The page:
Rethinking the residential contractor sales model: The “Valve Stem” sales strategy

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Corey Philip of HomeProSuccess suggests a timing adjustment about when to present the price/offer when you are conducting a residential sales call can bring about big differences in the closing rate and relationship quality.

He calls it the “valve stem strategy” and the concept is quite simple. Instead of presenting your price/proposal at the end of the call, you drop it in the middle (with a specific, odd number such as $5,328), and then quickly move to telling you story/background about the business and successful similar projects/jobs.

Then, presumably after the client trust has increased and resistance has softened (in a process that could take 30 minutes from the time you reveal your price), you conclude with an assumptive¬†close: “Should we get this written up?”

Philip asserts that this approach reduces the need/risk for high pressure tactics and sales closing tricks — or (much worse), getting stuck at the end with the “I’ll think it over” answer, losing the client for good.

I’m sure it is an effective technique and (I think he’ll agree) ANY thoughtful sales technique and knowledge is better than none when it comes to selling residential services, or for that matter, anything to anyone.

But it may not be the magic bullet, which in fact I think Philip revealed at the beginning of his video, with the key opening question: “Do you know anyone that we’ve done work for before.”

That is the key element here, in my opinion. If your inbound call comes from a direct or indirect referral, then the potential client is naturally predisposed to want to work with you. Then following Corey’s script will help the process, but you are clearly not fighting an uphill battle.

If there is no previous relationship, then you need to work a whole lot harder to build the trust, and any sales techniques can backfire, badly.

I recall personally my most recent encounter with an in-home contractor service representative. We had (perhaps unwisely) locked into a furnace rental plan some 10 years ago and, on checking, I discovered we could buy out the contract. The price the service provider wanted for the well-used furnace was, to say the least, higher than I thought anyone should need to pay (after all, what is a used furnace that has to be dismantled and removed from a home actually worth). I used some simple negotiating techniques and won a $500 reduction in the buy-out price, bringing it to $1,900.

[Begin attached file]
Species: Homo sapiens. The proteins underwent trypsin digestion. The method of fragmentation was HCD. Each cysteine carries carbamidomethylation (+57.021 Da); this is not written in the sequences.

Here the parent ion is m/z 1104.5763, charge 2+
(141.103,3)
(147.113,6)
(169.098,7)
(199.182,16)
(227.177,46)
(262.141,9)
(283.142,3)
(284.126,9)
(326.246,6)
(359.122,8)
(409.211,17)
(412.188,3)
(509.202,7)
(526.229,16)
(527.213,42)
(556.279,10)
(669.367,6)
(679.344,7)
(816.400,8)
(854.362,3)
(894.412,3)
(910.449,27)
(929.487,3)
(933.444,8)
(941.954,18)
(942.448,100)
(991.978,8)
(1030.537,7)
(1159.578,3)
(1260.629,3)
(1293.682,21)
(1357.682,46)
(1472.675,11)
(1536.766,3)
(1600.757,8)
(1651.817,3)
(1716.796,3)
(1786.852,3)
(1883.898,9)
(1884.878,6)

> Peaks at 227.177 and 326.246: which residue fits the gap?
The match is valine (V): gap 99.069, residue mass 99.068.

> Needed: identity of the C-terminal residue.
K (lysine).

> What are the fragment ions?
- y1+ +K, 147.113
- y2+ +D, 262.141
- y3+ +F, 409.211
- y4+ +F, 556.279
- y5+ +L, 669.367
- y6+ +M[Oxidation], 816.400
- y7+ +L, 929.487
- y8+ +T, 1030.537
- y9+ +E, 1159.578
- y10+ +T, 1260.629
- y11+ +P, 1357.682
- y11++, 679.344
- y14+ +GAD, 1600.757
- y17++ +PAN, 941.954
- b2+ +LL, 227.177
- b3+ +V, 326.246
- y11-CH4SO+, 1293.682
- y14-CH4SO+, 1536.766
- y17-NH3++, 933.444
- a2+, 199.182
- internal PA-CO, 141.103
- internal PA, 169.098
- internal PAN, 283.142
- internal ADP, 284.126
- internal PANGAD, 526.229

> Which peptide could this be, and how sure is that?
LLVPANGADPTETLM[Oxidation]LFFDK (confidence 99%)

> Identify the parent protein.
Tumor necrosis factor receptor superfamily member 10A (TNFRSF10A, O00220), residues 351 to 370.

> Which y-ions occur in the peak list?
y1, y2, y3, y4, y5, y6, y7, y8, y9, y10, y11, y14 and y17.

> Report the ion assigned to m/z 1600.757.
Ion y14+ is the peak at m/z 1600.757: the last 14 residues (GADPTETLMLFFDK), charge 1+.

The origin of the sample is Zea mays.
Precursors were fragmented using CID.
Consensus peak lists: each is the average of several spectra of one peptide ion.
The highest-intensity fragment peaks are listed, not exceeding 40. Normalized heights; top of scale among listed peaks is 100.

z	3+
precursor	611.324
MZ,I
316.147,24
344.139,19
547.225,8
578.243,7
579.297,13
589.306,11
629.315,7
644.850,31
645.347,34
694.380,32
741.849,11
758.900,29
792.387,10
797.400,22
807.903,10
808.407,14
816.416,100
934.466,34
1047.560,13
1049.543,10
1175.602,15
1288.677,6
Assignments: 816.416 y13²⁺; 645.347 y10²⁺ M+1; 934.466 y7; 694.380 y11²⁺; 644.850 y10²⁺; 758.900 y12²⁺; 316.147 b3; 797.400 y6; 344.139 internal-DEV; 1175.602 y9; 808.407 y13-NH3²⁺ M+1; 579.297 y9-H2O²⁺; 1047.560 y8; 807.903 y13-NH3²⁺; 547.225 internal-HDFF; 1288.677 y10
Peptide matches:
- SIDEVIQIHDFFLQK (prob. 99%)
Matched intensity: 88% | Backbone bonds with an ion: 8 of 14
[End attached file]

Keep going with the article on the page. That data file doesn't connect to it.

But, I thought — what if we bought new — and could possibly get an upgraded, energy-efficient furnace that would reduce our ongoing costs? Cash is not an issue now; the goal is reliability and long-term savings.

I called three contractors, and truthfully explained the rental buy-out situation. Only one returned the call, initially at an utterly inconvenient time. However, the sales rep followed up (good for him) and we set an appointment.

He followed some good sales techniques, providing details and giving alternative recommendations as he presented a warm story about his company, suggesting significant savings and a cost for the new furnace only a few thousand dollars greater than the buy-out. He almost had me sold (and it is my contract to sign, as in the division of family budget/responsibilities, I pay 100 per cent of the costs here (my wife covers some other household expenses).

Then my wife walked in. And she asked about the UV air filter. It seems that the sales rep had conveniently ignored this filter is part of the high-end furnace system we had purchased and would go with the buyout. He had conveniently forgotten to include a comparable filter/setup in his quote. I asked him the cost of this added item. The price went up $1,000.

That in itself would not have been a deal breaker, but the failure to initially make an apples-to-apples comparison in making his quote/recommendation blew the trust. I decided to just pay the original contractor the buy-out fee and enter into a much reduced service contract with the same company.

Trust is a challenging thing in sales and business development. It is hard to win and easy to lose. Great marketing (branding) can help start the process of building trust, but nothing beats a great reputation leading to referrals and the relationship with existing clients, which can survive even if things aren’t perfect. (I should be mad at our existing service provider for locking me into the bad rental deal, but accept it is business and our furnace is essentially “good” — so can continue with that organization with a service contract.)

Corey’s technique of moving the price to the middle of the sales call I think represents an incremental improvement on standard practices. I think “standard practices” — that is proper sales and business development technique and skills — is far better than a passive “take the order” mind-set. But the very best results always come from the quality of relationships you build, and how well you build and enhance your reputation in the broader community (marketing). That is the sweet spot in marketing and business development success.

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